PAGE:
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PM Modi to unveil new Parliament building today; here’s all what you need to know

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New delhi: From increased capacity to accommodate our elected representatives to blending both Indian and world class architectural marvels, the new Parliament building is one of modern India’s pride. The new Parliament building will be unveiled today by Prime Minister Narendra Modi in a grand ceremony, unfazed by the Opposition parties’ boycott. Aside from controversies, the magnificent edifice of democracy -part of the revamped Central Vista project – deserves appreciation. Here’s all you need to know about the new Parliament.

* The new Parliament building can accommodate around 888 Parliamentarians in Lok Sabha and 348 in Rajya Sabha, while the current building has 543 seats in Lok Sabha and 250 seats in Rajya Sabha. According to the government data, the existing Parliament built in 1927 was not designed to accommodate a bicameral legislature (both houses – Upper House and Lower House). The current Lok Sabha seats were fixed at 545 as per the 1971 Census-based delimitation. The number is likely to be increased after 2026 as the cap of total number of seats is only till 2026.


*Unlike the circular shape of the old building, the new building is in a triangular shape for optimal space utilisation. The three-storey building has a built up area of 64,500 sqm and will have a life of more than 150 years.


*Infused with green construction techniques, the new building is expected to reduce electricity consumption by 30 per cent. Since Delhi is in seismic zone-V, the new parliament building is built to be earthquake-safe.

*’Sengol’, a golden sceptre, handed over to Jawaharlal Nehru to mark the transfer of power from the British on the eve of Independence, will now be placed near the Speaker’s podium. The golden-hued sceptre was handed over to PM Modi by priests from Tamil Nadu on Saturday. History has it that handing over of sceptre was followed during the reign of the Cholas to signify transfer of power and it was C Rajagopalachari, the last Governor General, suggested Nehru to symbolise the transfer of power from the British Empire to India through ‘Sengol’. The sceptre that was kept in the Nehru Gallery of Allahabad Museum until now, was designed and crafted by the Vummidi Bangaru Chetty family.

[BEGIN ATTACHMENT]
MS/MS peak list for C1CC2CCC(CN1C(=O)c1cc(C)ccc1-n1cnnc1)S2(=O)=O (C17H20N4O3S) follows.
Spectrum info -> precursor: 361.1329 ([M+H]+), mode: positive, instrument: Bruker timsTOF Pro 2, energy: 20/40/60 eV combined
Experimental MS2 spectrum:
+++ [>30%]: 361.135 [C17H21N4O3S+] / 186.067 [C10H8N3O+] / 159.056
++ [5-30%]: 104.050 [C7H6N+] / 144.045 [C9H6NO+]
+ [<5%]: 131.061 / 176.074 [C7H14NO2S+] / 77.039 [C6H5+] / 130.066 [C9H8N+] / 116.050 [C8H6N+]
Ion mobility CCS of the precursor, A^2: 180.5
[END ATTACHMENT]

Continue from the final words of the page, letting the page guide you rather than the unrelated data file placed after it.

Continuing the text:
* The new parliament building has been designed by celebrated architect Bimal Patel of Ahemdabad, while the existing building was designed by British architects Sir Edwin Lutyens and Herbert Baker. The new building is equipped with state-of-the-art modern technologies including biometrics for ease of voting, translation systems and microphones that can be programmable. In both the houses, two MPS can be able to sit on one bench and they will have a touch screen on the desk.


* The Lok Sabha chamber has a peacock theme interiors as designs on the wall, ceiling have been inspired from Peacock feathers, while the Rajya Sabha chamber has been designed with Lotus theme. Construction materials for both interior and exterior of the building have been sourced from across the country, to reflect the country’s rich resources. Besides, the national symbol and the national emblem – the massive bronze sculpture of the Lion Capital of Ashoka – are the main highlights of the building.


* One of the main statues at the old building is the 16-foot-tall bronze statue of Mahatma Gandhi, a prominent site of protests, which will remain between the lawns of old and new buildings.

* While the final cost of the new Parliament building is yet to be known, the cost has gone up from the initial contract of Rs 861.9 cr to Rs 971 cr. Now, it is estimated that the cost may have gone up to Rs 1,200 cr.


* A dedicated gallery of artefacts that reflect India has been set up. Besides, there will be no Central Hall for joint sessions as in the old building. The Lok Sabha chamber will be used for joint sessions.


* The new Parliament building inauguration – May 28 – is coinciding with the 140th birth anniversary of Vinayak Damodar Savarkar, popularly known as Veer savarkar. Savarkar was imprisoned in the Cellular Jail in the Andaman and Nicobar Islands during the British rule.


– Team Mysoorunews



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